One problem, as we learned recently, he didn’t coin the phrase but only popularized it. (Another media mistake involving a top dog in the media!) Indiana newspaper writer John Soule actually gave the advice in 1851, and it would serve as the mantra for 19th century “action” in the form of Westward migration.
These days, the men and women who won their struggle stripes in the civil rights and anti-Vietnam war movements have a new mantra for action. Some who recently appeared at New York’s annual Left Forum, were sharing it with younger people, “Go Left.”
Even Bruce Springsteen, who campaigned for President Obama and played at his Inauguration, is setting his sights beyond modest reforms. He recently told a music festival in Texas about the first songs he loved, playing a bit of “We Gotta Get Out of This Place”: “They were a revelation … the first records of full-blown class consciousness I ever heard.”
After reaching the line, “there’s a better life for me and you,” he added, “That’s every song I’ve ever written. That’s all of them. I’m not kidding, either. ‘Born to Run,’ ‘Born in the USA,’ everything I’ve done for the past 40 years, including all the new ones. … That was the first time I felt I heard something cross the radio that mirrored my home life, my childhood.”
Many of today’s more conscious young people seem to be gravitating not into traditional radical class consciousness but into the ranks of the Occupy Movement, even as the movement’s main tactic seems stuck on liberating public space, not organizing youth or other communities.
Their philosophy of “horizontalism” has been effective in inspiring young activists because of its small-d democratic and participatory ethic. Yet, this process to many seems more important than the product or result. Propelling an “action faction” or camping as a community is not the same thing as challenging power or remaking it.
Clashes with the police play right into their hands when the story becomes one of confrontation, not pursuing a clear political agenda. The media’s love of “when it bleeds, it leads” is well known.
The Occupy Wall Street website reports: “After the brutal attack on the attempted re-occupation of Liberty Square by NYPD on the 6-month anniversary of #OWS, a number of Occupiers have relocated their base of occupation to Union Square in midtown Manhattan, a point of convergence for several #OWS protests over the past 6 months.
“According to reports on the ground, several dozen people slept in the park after the illegal and violent raid on Liberty Square. Over 70 people remain, now on Day 3. Although tents and tables are still banned, Occupiers have brought blankets and sleeping gear. Many are calling it ‘The New Occupation.’
“In addition to holding General Assemblies, Union Square Occupiers are providing vital jail support for those arrested on #M17 as they are released from NYPD custody. So far, the NYPD has made no attempt to remove Occupiers or prevent them from sleeping in the park.
“Our ability to occupy the commons in order to voice dissent is a vital political right. We do not need a permit to exist in public space. We call on all those who would stand for equality, justice, and liberation – and against the banks, corporations, wealthy elites, and corrupt politicians who have stolen our democracy and ruined our economy – to join us now.”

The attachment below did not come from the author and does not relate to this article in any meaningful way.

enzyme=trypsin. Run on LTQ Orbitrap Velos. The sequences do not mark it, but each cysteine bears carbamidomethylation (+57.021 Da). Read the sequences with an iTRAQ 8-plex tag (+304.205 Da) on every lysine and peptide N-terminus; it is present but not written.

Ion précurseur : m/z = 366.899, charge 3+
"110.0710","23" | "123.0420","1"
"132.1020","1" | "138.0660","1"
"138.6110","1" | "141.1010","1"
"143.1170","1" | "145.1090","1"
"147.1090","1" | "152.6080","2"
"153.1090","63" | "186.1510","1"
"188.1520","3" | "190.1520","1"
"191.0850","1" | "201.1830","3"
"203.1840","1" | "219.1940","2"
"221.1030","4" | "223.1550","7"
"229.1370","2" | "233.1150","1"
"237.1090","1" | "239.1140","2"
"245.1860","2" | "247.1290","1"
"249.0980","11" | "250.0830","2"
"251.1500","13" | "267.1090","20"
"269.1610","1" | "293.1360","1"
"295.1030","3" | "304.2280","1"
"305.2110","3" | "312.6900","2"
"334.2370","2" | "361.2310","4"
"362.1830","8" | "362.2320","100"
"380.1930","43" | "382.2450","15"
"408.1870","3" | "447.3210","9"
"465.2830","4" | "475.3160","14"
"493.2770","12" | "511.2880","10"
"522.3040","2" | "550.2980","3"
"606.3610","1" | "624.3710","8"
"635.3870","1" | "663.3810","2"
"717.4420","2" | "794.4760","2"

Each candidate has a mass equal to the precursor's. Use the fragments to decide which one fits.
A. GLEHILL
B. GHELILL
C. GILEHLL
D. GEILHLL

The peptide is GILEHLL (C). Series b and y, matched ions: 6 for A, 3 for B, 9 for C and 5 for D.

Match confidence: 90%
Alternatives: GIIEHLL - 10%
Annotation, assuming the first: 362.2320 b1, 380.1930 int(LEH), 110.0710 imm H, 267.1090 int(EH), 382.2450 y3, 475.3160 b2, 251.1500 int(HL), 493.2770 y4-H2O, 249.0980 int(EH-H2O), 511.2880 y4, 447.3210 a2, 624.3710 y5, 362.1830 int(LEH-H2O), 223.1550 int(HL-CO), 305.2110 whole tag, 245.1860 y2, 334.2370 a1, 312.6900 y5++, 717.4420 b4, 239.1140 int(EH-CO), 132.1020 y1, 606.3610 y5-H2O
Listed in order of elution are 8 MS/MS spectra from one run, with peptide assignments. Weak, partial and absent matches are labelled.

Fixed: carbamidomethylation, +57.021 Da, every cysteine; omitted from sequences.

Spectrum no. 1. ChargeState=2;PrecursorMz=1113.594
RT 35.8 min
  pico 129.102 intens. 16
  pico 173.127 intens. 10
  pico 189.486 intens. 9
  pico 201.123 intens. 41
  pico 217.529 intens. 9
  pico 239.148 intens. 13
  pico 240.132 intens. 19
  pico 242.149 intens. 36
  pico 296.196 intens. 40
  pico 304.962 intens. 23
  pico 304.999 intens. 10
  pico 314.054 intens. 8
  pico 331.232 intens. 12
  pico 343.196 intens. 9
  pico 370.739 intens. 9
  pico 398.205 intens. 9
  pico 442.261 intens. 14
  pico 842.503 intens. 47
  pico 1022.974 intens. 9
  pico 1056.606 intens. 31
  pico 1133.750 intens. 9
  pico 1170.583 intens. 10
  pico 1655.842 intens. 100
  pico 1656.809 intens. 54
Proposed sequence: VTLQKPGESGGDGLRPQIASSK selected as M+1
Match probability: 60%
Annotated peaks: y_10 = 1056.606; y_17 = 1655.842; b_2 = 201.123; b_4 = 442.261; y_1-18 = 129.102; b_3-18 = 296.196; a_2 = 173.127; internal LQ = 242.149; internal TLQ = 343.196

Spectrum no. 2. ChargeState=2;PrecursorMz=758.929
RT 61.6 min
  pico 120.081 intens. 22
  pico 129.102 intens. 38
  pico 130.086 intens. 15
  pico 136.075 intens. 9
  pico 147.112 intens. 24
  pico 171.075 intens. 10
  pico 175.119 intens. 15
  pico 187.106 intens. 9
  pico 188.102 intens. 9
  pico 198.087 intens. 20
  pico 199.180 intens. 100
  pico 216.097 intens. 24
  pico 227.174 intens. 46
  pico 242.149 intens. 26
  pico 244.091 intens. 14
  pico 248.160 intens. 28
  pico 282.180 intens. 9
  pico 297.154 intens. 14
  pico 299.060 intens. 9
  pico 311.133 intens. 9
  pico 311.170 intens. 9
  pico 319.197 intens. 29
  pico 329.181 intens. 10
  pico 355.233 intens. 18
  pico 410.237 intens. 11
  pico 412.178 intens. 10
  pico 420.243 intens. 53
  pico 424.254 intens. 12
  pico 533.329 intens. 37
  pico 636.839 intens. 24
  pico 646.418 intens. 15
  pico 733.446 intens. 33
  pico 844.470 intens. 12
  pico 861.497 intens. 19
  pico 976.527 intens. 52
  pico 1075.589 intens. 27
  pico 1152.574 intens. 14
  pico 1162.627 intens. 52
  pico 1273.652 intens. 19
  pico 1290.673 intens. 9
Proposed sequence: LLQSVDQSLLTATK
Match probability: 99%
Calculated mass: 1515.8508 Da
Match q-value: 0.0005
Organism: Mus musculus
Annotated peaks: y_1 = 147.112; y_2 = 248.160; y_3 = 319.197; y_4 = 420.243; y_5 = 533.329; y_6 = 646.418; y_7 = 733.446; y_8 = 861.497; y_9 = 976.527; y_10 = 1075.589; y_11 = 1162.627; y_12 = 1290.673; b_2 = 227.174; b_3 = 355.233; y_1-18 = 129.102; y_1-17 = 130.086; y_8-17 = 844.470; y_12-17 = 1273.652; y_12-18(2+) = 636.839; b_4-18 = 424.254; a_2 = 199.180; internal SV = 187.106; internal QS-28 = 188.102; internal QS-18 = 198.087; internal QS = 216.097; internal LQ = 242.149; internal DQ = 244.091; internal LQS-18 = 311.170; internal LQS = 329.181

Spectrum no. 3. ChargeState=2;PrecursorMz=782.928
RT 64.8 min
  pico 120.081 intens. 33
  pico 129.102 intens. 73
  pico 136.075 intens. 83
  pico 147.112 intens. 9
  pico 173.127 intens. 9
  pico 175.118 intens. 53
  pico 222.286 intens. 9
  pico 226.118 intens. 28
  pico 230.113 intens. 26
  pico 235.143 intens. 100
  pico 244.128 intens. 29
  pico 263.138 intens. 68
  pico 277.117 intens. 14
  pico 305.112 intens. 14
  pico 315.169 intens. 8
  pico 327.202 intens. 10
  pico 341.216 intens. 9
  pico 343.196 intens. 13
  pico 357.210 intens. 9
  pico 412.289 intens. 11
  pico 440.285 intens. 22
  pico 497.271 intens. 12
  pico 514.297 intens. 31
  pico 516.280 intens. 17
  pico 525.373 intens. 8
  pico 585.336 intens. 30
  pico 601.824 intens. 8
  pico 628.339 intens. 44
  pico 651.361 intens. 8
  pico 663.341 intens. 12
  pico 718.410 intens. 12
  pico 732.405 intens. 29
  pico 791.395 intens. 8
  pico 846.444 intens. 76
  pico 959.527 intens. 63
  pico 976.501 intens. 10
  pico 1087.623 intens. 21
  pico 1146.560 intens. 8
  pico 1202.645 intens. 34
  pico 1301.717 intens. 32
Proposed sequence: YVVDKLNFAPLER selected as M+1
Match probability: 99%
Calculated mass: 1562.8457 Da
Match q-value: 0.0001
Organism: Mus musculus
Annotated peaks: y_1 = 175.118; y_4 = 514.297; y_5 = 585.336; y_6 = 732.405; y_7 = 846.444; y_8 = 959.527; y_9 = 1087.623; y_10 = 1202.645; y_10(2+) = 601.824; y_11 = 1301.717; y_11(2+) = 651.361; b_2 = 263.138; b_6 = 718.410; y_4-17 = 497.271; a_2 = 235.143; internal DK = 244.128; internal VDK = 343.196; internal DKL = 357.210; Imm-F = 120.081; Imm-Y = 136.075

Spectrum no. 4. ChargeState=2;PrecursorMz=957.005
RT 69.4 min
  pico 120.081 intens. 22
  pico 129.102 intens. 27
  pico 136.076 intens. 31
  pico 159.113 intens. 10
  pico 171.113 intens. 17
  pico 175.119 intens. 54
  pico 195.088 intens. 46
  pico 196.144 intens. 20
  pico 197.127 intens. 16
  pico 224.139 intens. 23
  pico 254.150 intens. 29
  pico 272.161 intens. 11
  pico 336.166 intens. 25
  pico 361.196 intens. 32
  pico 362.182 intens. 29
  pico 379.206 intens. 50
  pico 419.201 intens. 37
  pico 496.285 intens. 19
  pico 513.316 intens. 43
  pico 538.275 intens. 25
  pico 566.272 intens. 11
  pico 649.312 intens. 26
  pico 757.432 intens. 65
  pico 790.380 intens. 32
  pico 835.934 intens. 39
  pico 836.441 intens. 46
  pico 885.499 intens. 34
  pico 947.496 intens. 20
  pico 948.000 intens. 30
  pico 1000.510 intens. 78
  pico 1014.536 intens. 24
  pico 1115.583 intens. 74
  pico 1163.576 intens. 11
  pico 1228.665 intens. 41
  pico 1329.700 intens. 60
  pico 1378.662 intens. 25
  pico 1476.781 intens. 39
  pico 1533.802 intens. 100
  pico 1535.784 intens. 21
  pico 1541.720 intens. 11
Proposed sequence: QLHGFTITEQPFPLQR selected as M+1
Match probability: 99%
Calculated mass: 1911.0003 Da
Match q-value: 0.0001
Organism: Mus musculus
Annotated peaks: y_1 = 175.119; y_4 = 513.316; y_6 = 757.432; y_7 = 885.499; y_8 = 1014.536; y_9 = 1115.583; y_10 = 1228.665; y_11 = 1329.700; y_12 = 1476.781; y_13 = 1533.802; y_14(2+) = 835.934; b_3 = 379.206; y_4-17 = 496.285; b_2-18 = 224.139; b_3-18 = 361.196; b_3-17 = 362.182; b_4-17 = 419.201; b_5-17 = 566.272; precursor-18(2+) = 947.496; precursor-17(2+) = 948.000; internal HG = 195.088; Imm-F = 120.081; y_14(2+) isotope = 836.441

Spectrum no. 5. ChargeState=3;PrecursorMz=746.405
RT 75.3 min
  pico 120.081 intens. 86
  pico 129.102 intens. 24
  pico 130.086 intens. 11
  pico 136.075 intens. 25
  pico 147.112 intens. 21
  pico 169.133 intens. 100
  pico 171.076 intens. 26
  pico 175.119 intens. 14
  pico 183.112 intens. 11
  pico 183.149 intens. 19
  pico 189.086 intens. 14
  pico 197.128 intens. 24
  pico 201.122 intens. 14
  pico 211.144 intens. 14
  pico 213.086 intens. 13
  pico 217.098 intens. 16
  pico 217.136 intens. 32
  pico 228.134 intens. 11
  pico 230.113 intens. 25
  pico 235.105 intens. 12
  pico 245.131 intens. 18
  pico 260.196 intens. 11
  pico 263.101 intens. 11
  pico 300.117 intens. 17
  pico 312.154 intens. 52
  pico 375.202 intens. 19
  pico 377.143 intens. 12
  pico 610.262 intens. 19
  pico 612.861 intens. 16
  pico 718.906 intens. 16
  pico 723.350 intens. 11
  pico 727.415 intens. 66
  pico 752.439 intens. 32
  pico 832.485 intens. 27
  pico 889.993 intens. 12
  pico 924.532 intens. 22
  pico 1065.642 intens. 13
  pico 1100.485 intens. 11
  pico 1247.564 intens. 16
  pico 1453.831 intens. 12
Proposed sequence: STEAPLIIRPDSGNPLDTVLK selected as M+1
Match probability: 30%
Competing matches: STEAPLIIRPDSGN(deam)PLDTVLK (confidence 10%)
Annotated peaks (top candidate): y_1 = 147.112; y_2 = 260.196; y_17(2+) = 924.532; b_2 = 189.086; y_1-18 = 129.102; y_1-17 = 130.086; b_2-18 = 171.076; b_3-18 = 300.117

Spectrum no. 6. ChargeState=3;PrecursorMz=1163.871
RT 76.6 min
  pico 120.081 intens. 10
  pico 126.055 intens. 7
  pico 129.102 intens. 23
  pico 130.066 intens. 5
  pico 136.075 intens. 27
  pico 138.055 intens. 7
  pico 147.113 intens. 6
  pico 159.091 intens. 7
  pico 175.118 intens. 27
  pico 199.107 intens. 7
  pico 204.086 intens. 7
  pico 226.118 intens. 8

Yes, but why the continuing focus on a return to the parks? The problem seems obvious. When a movement becomes focused on itself, when it seems to have only one tactic, it loses contact with the people it is fighting with and for. Building community is critical but so is building alliances and encouraging organization as a means for fighting back.
Saying “We Are The 99%” doesn’t make it so unless there is a way for new people to get engaged. Not everyone has the time or the disposition to stand through hours of General Assembly meetings that can be unproductive.
Some of the movement’s sympathizers are working or have family responsibilities. The OWS work groups are important but there needs to be more coordination with other direct action and community groups, not just more inward facilitation.
Not everyone believes in leaderlessness. Cultural styles and generational choices can be divisive as well as unifying. Not everyone is on Facebook or tweets. We can’t be fetishistic about one way being the only way!
How about a broader campaign to place stories in community papers, even “shoppers,” write letters to the editors and challenge media outlets that distort the movement’s outlook? How about speaker’s committees to book an OWS presence at churches, union meetings and conventions?
Can’t we find ways to broaden/diversify the tent and also make it bigger so others are more comfortable being involved? Can’t we more effectively occupy the mainstream so that 99 percent we say we speak for can speak for themselves?
And why can’t Occupy also borrow a page from digital activists like the people behind the Kony 2012 campaign. Whatever you think of its politics, it reached tens of millions of people. We can do the same and come up with our own media for better outreach.
The Occupy Newspaper and related journals offer one direction. The new OWS radio show is another way to make media, not just respond to questions from mainstream press. Why aren’t we holding screenings of the many documentaries made about OWS and the issues it is raising?
Spring is here. but we don’t have to fall back to what was done in the fall. It’s a time to move forward, experiment with more configurations of action and make the OWS presence felt in more arenas of public life.